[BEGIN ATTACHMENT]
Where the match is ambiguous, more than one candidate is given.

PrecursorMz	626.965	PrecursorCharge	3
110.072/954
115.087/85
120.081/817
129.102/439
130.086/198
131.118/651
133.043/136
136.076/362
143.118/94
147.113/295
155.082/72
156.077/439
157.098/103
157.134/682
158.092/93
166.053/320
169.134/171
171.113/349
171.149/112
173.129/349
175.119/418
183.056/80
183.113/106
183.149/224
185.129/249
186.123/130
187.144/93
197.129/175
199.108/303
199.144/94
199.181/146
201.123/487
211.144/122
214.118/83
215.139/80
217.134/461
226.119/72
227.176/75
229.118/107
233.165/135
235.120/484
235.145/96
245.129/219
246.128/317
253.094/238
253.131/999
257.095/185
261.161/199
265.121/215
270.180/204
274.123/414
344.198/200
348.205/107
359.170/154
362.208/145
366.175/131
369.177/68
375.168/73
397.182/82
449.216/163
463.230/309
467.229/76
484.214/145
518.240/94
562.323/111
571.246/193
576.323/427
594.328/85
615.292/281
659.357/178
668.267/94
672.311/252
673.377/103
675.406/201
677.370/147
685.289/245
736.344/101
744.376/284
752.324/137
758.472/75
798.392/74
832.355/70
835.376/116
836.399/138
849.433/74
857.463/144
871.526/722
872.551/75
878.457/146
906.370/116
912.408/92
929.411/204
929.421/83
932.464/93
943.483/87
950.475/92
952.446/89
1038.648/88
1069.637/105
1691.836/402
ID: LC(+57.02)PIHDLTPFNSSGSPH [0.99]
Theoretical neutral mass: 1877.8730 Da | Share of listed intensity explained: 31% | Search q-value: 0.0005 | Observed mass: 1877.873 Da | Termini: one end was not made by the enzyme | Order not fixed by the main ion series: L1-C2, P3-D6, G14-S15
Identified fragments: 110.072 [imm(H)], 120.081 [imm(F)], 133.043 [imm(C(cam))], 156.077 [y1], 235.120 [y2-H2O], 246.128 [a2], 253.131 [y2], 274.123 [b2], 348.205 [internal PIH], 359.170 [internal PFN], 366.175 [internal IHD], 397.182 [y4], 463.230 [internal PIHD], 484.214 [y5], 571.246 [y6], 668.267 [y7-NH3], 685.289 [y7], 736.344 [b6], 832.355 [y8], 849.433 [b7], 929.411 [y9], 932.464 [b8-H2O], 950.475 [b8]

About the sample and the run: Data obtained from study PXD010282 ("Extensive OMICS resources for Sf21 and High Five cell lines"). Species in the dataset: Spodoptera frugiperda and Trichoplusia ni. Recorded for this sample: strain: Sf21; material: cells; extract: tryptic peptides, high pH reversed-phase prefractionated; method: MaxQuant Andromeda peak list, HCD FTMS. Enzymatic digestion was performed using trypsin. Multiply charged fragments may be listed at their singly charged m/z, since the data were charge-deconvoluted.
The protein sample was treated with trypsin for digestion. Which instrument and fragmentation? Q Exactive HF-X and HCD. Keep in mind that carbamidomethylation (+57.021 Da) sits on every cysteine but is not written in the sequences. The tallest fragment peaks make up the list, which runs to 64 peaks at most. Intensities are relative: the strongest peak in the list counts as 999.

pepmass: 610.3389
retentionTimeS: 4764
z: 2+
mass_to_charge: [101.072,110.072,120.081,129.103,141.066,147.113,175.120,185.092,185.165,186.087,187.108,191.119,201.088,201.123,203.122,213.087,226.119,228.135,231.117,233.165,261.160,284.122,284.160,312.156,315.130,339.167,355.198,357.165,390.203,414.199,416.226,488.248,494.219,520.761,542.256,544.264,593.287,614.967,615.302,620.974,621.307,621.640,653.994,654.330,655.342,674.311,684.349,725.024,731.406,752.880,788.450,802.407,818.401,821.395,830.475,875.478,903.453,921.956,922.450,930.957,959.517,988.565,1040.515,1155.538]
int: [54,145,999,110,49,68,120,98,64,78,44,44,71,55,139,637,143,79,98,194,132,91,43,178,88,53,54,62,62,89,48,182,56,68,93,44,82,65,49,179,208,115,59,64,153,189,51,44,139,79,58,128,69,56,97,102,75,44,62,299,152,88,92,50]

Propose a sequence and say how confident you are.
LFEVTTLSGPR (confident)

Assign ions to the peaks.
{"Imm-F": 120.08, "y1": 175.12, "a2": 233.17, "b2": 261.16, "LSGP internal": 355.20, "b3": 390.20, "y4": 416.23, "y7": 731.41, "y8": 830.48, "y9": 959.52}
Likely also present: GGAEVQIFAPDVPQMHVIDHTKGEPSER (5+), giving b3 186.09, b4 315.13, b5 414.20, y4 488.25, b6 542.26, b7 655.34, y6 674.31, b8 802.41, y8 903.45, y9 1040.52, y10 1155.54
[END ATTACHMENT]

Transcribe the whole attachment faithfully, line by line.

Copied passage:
Where the match is ambiguous, more than one candidate is given.

PrecursorMz	626.965	PrecursorCharge	3
110.072/954
115.087/85
120.081/817
129.102/439
130.086/198
131.118/651
133.043/136
136.076/362
143.118/94
147.113/295
155.082/72
156.077/439
157.098/103
157.134/682
158.092/93
166.053/320
169.134/171
171.113/349
171.149/112
173.129/349
175.119/418
183.056/80
183.113/106
183.149/224
185.129/249
186.123/130
187.144/93
197.129/175
199.108/303
199.144/94
199.181/146
201.123/487
211.144/122
214.118/83
215.139/80
217.134/461
226.119/72
227.176/75
229.118/107
233.165/135
235.120/484
235.145/96
245.129/219
246.128/317
253.094/238
253.131/999
257.095/185
261.161/199
265.121/215
270.180/204
274.123/414
344.198/200
348.205/107
359.170/154
362.208/145
366.175/131
369.177/68
375.168/73
397.182/82
449.216/163
463.230/309
467.229/76
484.214/145
518.240/94
562.323/111
571.246/193
576.323/427
594.328/85
615.292/281
659.357/178
668.267/94
672.311/252
673.377/103
675.406/201
677.370/147
685.289/245
736.344/101
744.376/284
752.324/137
758.472/75
798.392/74
832.355/70
835.376/116
836.399/138
849.433/74
857.463/144
871.526/722
872.551/75
878.457/146
906.370/116
912.408/92
929.411/204
929.421/83
932.464/93
943.483/87
950.475/92
952.446/89
1038.648/88
1069.637/105
1691.836/402
ID: LC(+57.02)PIHDLTPFNSSGSPH [0.99]
Theoretical neutral mass: 1877.8730 Da | Share of listed intensity explained: 31% | Search q-value: 0.0005 | Observed mass: 1877.873 Da | Termini: one end was not made by the enzyme | Order not fixed by the main ion series: L1-C2, P3-D6, G14-S15
Identified fragments: 110.072 [imm(H)], 120.081 [imm(F)], 133.043 [imm(C(cam))], 156.077 [y1], 235.120 [y2-H2O], 246.128 [a2], 253.131 [y2], 274.123 [b2], 348.205 [internal PIH], 359.170 [internal PFN], 366.175 [internal IHD], 397.182 [y4], 463.230 [internal PIHD], 484.214 [y5], 571.246 [y6], 668.267 [y7-NH3], 685.289 [y7], 736.344 [b6], 832.355 [y8], 849.433 [b7], 929.411 [y9], 932.464 [b8-H2O], 950.475 [b8]

About the sample and the run: Data obtained from study PXD010282 ("Extensive OMICS resources for Sf21 and High Five cell lines"). Species in the dataset: Spodoptera frugiperda and Trichoplusia ni. Recorded for this sample: strain: Sf21; material: cells; extract: tryptic peptides, high pH reversed-phase prefractionated; method: MaxQuant Andromeda peak list, HCD FTMS. Enzymatic digestion was performed using trypsin. Multiply charged fragments may be listed at their singly charged m/z, since the data were charge-deconvoluted.
The protein sample was treated with trypsin for digestion. Which instrument and fragmentation? Q Exactive HF-X and HCD. Keep in mind that carbamidomethylation (+57.021 Da) sits on every cysteine but is not written in the sequences. The tallest fragment peaks make up the list, which runs to 64 peaks at most. Intensities are relative: the strongest peak in the list counts as 999.

pepmass: 610.3389
retentionTimeS: 4764
z: 2+
mass_to_charge: [101.072,110.072,120.081,129.103,141.066,147.113,175.120,185.092,185.165,186.087,187.108,191.119,201.088,201.123,203.122,213.087,226.119,228.135,231.117,233.165,261.160,284.122,284.160,312.156,315.130,339.167,355.198,357.165,390.203,414.199,416.226,488.248,494.219,520.761,542.256,544.264,593.287,614.967,615.302,620.974,621.307,621.640,653.994,654.330,655.342,674.311,684.349,725.024,731.406,752.880,788.450,802.407,818.401,821.395,830.475,875.478,903.453,921.956,922.450,930.957,959.517,988.565,1040.515,1155.538]
int: [54,145,999,110,49,68,120,98,64,78,44,44,71,55,139,637,143,79,98,194,132,91,43,178,88,53,54,62,62,89,48,182,56,68,93,44,82,65,49,179,208,115,59,64,153,189,51,44,139,79,58,128,69,56,97,102,75,44,62,299,152,88,92,50]

Propose a sequence and say how confident you are.
LFEVTTLSGPR (confident)

Assign ions to the peaks.
{"Imm-F": 120.08, "y1": 175.12, "a2": 233.17, "b2": 261.16, "LSGP internal": 355.20, "b3": 390.20, "y4": 416.23, "y7": 731.41, "y8": 830.48, "y9": 959.52}
Likely also present: GGAEVQIFAPDVPQMHVIDHTKGEPSER (5+), giving b3 186.09, b4 315.13, b5 414.20, y4 488.25, b6 542.26, b7 655.34, y6 674.31, b8 802.41, y8 903.45, y9 1040.52, y10 1155.54